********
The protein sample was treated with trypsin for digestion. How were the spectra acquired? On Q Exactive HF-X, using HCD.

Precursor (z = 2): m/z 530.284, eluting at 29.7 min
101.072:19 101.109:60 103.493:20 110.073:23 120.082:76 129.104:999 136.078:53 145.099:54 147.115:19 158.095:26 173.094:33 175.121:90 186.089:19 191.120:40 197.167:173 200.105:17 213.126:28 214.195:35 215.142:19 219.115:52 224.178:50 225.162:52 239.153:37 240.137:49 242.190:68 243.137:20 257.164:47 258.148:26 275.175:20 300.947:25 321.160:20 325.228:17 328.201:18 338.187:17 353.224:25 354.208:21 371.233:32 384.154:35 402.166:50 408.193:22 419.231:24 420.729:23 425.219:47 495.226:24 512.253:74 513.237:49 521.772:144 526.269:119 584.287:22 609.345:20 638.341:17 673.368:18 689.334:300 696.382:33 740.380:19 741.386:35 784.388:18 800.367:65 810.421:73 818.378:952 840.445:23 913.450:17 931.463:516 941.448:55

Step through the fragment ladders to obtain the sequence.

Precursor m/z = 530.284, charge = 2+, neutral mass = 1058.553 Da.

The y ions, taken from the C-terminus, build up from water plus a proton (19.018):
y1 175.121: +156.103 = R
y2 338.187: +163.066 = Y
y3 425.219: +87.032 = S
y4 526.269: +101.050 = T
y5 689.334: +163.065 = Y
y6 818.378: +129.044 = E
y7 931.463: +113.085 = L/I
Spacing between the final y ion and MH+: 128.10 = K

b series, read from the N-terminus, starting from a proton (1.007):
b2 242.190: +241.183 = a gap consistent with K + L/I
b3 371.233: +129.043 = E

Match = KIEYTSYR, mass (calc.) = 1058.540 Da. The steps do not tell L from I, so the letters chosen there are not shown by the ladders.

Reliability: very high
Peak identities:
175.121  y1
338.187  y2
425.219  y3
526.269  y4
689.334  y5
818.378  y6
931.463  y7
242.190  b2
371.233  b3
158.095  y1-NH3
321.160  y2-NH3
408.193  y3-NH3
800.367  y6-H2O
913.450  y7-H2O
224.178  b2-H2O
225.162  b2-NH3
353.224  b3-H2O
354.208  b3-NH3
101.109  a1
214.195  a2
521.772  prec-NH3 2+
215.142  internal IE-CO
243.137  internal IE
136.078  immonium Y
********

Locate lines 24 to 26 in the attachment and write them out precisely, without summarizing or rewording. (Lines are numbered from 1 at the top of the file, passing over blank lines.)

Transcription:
526.269  y4
689.334  y5
818.378  y6